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Math Help - Ordered Triples?

  1. #1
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    Ordered Triples?

    I was given a problem to solve this evening that seems to have lost my understanding.

    What are the ordered triples of real numbers (x,y,z) that satisfy

    (x+y)(x+y+z)=120
    (y+z)(x+y+z)=96
    (x+z)(x+y+z)=72


    Now I have no idea how to complete this problem or how it would be done. Sadly, an in-depth explanation would be useful if possible.

    Our educator said that there were two sets, and I was able to find one.

    (4,6,2) and this value was achieved without well knowledge of what I was doing.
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  2. #2
    Kep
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    I think that if you add the equations in pairs you will notice some interesting things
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  3. #3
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    72=9(8)=(-9)(-8)
    96=12(8)=(-12)(-8)
    120=15(8)=(-15)(-8)

    Hence one possible set of solutions gives equations..
    however, this set gives no solution

    x+y=15\ and\ -15
    z+y=12\ and\ -12
    x+z=9\ and\ -9

    easily solveable

    2nd set

    72=12(6)=-12(-6)
    96=12(8)=-12(-8)
    120=12(10)=-12(-10)
    Last edited by Archie Meade; January 5th 2010 at 03:43 PM.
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  4. #4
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    Ordered pair definition: (a,b) \equiv \left\{ {\{ a\} ,\{ a,b\} } \right\}.

    Ordered triple definition: (a,b,c) \equiv \left( {(a,b),c} \right).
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  5. #5
    Kep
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    Plato, although correct I don't see that that answers the question. We're hardly doing axiomatic set theory on this thread...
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    Unfortunately I am unable to do anything mostly because I lack the understanding of this even to the most basic. This is due to the fact that I am unable to understand my teacher's method of .. teaching!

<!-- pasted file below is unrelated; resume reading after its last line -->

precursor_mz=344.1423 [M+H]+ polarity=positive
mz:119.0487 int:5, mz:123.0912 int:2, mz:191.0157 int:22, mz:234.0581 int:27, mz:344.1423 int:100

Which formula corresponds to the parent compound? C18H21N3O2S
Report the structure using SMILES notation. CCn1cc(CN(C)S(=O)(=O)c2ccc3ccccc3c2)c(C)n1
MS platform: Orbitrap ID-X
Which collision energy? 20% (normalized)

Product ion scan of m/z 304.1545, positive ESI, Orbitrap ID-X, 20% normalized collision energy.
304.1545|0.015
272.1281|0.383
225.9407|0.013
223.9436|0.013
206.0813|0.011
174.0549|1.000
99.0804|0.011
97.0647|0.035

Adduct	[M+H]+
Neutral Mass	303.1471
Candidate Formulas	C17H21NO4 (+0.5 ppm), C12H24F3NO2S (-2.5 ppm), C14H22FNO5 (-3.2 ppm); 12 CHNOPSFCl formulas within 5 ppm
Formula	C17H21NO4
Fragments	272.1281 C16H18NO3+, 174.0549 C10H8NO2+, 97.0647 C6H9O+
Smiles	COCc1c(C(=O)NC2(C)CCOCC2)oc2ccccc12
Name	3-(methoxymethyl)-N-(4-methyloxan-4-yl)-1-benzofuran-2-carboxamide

I was hoping that someone in this thread could give me an entirely in depth solution because it may be easier to comprehend.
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  7. #7
    Kep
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    Quote Originally Posted by jd3005 View Post
    I was hoping that someone in this thread could give me an entirely in depth solution because it may be easier to comprehend.
    I don't have time for a full worked method but here are the solutions according to Wolfram Alpha (easy to verify)

    (x+y)(x+y+z)=120, (y+z)(x+y+z)=96, (x+z)(x+y+z)=72 - Wolfram|Alpha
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  8. #8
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    Quote Originally Posted by jd3005 View Post
    unable to understand my teacher's method of .. teaching!
    You're not alone.

    Look at the factors and notice that (x+y+z) is common to all 3 products.
    x, y and z are certain values but x+y+z is the constant resulting from adding them together.

    Hence, we can examine 120, 96 and 72 for a common factor.

    120=2(60), 96=2(48), 72=2(36)

    The values in brackets are the sum of only 2 of the values, while the common one is (x+y+z).
    We may as well look for larger values for (x+y+z) then.
    120=4(30)=6(20)=8(15)=10(12).
    Do the same for 96 and 72 and work them out using the three that have common factors.
    I'm sorry if this is too short as I have to dash.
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  9. #9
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    Thank you for fulfilling my requests.
    Last edited by jd3005; January 5th 2010 at 04:02 PM.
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  10. #10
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    Quote Originally Posted by Kep View Post
    Plato, although correct I don't see that that answers the question. We're hardly doing axiomatic set theory on this thread...
    I had absolutely no intention of providing a complete answer to the question.
    Rather, I provided basic definitions that seemed to be asked for.